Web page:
Where there were gems of ideas (and there were many), they either collapsed into cringing puns or didn’t go far enough, which was a shame. They didn’t understand that good design was neither vulgar nor smart-arsed, but intelligent and considered. However, despite a lacklustre show, the work of three or four of these students showed potential to be very good - and not a bit of silver paper in sight.

Emma Little, Georgeson

Gray’s School of Art

People will argue when I say this, but Robert Gordon University has the closest links with business of any Scottish university. No apologies; it’s true.

This was hugely apparent at this year’s degree show at Gray’s School of Art, neighbouring the new state-of-the-art Business School campus.

Traditionally, Gray’s has had a strong reputation for painting and this year’s degree show provided a refreshing amount of interaction between the traditional art and design disciplines and high-quality new media production.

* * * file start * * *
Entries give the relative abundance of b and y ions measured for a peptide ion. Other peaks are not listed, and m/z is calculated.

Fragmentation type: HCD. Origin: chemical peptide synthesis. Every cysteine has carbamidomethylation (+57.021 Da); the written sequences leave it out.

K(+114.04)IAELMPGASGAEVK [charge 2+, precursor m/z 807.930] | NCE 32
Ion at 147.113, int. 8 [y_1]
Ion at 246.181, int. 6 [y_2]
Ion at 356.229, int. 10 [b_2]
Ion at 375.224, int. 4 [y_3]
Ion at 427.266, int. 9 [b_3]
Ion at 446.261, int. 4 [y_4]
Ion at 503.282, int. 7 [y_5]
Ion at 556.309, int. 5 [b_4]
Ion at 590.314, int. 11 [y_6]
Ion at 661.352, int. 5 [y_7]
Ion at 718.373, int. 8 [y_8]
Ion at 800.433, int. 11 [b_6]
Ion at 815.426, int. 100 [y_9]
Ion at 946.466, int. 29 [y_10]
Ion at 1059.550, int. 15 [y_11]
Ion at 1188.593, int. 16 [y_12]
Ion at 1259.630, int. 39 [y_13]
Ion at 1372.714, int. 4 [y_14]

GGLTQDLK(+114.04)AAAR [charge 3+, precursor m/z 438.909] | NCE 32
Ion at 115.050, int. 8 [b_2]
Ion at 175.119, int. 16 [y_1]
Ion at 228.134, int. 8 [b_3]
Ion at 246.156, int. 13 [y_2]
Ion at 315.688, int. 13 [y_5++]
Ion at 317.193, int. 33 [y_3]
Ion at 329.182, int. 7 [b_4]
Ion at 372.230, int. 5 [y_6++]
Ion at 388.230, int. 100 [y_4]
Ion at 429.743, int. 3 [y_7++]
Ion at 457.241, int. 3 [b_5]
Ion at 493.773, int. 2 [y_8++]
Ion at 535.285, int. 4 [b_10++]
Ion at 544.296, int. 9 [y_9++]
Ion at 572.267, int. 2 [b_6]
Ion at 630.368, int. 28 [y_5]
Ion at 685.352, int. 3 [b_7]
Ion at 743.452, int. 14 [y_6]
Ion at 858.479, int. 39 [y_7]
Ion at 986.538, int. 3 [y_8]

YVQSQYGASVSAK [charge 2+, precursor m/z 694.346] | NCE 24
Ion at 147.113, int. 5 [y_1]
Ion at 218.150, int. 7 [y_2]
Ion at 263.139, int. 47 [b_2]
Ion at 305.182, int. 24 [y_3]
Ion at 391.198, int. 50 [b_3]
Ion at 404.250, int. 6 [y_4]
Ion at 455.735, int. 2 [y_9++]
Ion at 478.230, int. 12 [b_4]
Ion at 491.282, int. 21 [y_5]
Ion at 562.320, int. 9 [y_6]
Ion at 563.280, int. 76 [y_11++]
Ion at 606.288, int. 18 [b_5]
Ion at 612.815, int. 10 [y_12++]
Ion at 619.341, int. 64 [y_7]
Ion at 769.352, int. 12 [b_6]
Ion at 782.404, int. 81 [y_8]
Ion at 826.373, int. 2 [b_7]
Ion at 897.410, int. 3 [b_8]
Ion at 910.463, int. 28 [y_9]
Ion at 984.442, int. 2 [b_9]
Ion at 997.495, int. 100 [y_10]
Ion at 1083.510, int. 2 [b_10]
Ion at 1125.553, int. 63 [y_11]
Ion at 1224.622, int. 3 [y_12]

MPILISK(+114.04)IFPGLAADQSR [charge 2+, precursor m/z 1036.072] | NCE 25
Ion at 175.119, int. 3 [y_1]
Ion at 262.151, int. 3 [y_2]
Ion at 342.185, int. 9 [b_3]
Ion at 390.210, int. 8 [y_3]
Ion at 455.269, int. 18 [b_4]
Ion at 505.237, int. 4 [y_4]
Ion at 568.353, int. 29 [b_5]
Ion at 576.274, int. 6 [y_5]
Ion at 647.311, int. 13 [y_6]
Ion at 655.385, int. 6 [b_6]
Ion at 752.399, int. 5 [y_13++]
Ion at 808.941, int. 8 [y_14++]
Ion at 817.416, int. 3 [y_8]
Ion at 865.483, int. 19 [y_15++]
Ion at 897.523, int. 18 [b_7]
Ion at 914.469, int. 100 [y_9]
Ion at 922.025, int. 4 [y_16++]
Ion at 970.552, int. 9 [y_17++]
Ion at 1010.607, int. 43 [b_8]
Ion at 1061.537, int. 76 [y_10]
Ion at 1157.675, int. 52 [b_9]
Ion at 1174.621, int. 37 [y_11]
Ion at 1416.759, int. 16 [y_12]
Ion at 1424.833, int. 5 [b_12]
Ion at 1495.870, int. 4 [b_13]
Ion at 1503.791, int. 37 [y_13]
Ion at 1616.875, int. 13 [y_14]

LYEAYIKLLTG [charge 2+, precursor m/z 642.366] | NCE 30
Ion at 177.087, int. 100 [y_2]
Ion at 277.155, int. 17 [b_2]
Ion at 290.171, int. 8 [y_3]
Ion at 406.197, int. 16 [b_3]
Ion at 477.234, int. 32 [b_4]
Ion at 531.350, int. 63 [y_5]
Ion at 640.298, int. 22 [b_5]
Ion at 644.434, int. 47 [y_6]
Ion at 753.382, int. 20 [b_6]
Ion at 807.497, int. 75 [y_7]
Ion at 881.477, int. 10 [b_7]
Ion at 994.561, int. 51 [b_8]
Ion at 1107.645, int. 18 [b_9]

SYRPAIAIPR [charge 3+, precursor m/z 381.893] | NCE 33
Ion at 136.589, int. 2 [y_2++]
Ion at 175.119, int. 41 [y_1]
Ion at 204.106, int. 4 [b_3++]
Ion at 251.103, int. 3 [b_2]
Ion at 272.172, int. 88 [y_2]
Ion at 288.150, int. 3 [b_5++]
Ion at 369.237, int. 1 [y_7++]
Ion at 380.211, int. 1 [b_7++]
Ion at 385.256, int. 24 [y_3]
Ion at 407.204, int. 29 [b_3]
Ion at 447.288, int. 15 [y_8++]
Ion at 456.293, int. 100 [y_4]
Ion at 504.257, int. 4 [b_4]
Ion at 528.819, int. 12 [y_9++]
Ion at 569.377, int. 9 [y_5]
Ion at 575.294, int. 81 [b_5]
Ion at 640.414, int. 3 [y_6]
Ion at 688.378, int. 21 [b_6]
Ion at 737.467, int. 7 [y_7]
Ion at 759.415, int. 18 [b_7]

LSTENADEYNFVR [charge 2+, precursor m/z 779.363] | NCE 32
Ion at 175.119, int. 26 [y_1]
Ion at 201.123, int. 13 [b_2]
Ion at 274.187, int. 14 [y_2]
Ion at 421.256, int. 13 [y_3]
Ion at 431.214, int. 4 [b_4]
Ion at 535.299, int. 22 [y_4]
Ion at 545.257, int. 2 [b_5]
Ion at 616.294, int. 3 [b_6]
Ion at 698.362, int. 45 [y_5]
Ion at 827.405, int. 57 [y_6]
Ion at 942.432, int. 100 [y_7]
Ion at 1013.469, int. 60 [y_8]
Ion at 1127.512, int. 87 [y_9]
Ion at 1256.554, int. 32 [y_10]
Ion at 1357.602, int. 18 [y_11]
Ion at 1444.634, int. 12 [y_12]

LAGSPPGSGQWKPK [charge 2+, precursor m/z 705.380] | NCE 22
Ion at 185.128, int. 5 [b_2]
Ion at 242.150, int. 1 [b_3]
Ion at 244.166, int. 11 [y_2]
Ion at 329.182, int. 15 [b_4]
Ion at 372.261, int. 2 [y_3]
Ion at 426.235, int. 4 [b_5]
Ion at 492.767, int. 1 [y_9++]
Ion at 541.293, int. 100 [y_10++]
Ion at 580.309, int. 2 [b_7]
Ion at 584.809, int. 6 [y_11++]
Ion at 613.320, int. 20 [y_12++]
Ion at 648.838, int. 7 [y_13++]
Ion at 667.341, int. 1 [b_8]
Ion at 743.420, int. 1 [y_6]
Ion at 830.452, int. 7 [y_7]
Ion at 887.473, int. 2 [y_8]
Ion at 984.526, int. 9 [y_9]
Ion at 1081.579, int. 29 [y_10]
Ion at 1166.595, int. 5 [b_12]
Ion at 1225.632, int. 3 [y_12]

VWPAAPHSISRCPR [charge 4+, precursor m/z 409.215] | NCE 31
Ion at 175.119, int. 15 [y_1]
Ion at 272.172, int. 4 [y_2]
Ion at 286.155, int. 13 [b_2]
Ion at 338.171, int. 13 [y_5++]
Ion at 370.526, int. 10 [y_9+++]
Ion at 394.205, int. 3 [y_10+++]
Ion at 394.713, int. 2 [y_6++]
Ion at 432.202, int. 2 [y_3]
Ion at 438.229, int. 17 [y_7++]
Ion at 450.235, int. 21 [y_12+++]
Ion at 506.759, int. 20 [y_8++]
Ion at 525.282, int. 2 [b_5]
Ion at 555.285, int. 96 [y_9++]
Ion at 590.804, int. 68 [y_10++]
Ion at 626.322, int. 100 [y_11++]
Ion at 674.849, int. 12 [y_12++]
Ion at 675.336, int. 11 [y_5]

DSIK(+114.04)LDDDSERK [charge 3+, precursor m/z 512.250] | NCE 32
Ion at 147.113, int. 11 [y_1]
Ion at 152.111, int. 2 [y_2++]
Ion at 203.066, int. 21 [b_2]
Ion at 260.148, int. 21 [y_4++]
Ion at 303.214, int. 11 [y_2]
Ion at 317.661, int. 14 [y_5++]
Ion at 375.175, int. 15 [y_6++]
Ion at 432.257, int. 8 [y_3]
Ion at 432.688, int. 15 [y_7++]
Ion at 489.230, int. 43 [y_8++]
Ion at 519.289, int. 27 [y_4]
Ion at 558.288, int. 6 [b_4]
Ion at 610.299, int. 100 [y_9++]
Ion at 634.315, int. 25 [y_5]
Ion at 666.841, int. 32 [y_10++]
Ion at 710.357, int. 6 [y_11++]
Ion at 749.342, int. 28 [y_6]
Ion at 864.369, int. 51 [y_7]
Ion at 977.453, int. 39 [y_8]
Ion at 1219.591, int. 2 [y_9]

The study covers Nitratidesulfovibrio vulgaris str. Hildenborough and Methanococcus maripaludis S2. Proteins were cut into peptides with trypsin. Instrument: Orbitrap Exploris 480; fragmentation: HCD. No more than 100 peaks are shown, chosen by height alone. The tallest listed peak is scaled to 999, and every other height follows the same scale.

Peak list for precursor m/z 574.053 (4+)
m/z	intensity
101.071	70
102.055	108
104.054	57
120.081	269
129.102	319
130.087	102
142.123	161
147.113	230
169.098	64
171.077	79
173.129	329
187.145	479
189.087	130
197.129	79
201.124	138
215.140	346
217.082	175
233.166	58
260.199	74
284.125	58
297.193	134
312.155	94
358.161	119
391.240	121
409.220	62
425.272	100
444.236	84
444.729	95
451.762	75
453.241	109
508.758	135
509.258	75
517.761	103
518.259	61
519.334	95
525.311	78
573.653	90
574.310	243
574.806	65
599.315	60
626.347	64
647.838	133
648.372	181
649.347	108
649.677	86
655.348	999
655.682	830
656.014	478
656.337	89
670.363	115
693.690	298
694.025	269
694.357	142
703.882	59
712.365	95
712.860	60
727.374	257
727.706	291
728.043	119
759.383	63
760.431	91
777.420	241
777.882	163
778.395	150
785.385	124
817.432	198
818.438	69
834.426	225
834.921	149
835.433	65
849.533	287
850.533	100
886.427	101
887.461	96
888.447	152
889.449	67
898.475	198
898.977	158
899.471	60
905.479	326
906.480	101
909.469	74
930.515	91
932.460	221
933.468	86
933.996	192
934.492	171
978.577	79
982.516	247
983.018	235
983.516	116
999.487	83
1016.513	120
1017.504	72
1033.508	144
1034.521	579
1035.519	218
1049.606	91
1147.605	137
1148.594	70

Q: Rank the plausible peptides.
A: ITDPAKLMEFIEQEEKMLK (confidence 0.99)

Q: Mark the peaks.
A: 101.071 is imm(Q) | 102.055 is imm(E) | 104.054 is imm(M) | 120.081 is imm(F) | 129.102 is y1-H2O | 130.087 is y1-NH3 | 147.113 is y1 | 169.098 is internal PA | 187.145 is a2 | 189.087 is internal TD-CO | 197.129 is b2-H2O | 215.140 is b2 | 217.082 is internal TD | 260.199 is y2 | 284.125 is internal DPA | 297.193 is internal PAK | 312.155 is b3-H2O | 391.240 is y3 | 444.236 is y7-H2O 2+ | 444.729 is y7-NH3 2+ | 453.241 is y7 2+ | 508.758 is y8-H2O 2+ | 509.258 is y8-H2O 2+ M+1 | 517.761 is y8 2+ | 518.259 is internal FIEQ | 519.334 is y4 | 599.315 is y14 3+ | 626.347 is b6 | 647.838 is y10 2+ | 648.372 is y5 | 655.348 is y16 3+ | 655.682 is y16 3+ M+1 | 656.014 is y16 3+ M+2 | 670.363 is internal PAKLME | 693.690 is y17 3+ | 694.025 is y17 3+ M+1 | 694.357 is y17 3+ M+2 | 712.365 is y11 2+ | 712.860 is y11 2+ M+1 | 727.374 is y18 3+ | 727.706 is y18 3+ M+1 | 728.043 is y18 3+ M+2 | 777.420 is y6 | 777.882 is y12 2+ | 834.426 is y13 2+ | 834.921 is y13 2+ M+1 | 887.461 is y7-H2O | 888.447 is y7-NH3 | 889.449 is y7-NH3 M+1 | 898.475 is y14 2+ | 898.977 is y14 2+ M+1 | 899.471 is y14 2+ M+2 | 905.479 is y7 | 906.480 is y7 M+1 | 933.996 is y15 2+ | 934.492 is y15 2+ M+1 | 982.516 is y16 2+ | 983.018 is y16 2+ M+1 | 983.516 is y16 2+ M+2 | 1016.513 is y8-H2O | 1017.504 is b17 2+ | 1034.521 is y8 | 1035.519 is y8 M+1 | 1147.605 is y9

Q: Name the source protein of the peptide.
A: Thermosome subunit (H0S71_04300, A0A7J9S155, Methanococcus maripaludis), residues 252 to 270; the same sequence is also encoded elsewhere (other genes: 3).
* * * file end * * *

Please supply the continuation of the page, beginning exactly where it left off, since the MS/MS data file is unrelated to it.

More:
Tommy Perman’s work typified this, showing that design companies should look further than pure design disciplines for new talent. Having graduated in Painting, his work spanned a variety of applications, from stylised linear urbanscape compositions to his own music mixology.

Douglas Walker’s moving series of digitally created films stood out as an intelligent exploration of the aesthetic, without the confinements of a conventional formal brief. “Scenes in Time” used repetitive and evocative imagery to engage the viewer into his childhood memories. Walker’s work would not look out of place in advert slots amidst any cool Channel 4 programme and I’d be surprised if he’s not snapped up before the end of the summer.